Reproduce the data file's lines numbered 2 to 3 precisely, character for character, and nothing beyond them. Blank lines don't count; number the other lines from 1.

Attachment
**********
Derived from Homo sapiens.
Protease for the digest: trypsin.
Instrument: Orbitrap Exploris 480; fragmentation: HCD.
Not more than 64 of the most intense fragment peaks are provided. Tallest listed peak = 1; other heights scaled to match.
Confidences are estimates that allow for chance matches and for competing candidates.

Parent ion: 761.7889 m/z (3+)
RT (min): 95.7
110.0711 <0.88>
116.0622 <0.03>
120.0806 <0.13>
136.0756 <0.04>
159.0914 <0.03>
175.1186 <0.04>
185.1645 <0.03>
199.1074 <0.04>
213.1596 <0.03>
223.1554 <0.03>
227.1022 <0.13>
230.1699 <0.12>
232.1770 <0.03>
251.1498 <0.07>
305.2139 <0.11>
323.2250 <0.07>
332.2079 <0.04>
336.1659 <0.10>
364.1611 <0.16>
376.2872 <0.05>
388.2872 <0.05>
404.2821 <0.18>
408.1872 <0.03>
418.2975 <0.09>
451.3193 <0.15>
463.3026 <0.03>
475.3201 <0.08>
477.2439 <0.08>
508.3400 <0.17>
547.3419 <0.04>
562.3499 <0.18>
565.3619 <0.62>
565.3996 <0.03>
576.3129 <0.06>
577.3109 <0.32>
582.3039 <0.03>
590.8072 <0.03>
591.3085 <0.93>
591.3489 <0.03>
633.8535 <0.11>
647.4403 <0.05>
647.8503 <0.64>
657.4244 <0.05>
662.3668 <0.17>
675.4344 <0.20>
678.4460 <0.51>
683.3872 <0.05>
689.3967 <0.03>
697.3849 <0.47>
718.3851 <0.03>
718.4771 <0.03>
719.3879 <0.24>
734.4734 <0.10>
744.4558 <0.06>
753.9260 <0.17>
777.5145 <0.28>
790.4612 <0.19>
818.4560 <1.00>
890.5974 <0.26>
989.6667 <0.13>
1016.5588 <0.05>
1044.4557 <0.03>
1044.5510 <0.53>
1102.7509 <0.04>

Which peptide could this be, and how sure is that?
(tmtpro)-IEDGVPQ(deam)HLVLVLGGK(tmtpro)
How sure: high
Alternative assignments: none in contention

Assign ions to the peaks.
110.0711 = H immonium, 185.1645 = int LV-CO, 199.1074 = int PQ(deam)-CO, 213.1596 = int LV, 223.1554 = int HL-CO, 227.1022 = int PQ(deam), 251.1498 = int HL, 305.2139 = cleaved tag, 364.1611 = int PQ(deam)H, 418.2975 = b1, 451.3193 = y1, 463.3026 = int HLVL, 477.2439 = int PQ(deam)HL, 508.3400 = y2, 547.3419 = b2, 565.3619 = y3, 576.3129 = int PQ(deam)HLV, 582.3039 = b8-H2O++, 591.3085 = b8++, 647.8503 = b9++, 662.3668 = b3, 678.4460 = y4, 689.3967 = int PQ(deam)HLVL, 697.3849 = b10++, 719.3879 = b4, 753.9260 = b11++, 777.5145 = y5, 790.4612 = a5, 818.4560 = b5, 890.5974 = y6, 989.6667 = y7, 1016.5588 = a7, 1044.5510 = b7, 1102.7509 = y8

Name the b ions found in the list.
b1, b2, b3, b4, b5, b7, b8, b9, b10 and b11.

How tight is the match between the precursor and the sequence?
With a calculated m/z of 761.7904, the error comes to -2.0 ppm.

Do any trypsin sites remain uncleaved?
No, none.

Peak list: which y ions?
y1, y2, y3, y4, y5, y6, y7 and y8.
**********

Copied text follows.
Protease for the digest: trypsin.
Instrument: Orbitrap Exploris 480; fragmentation: HCD.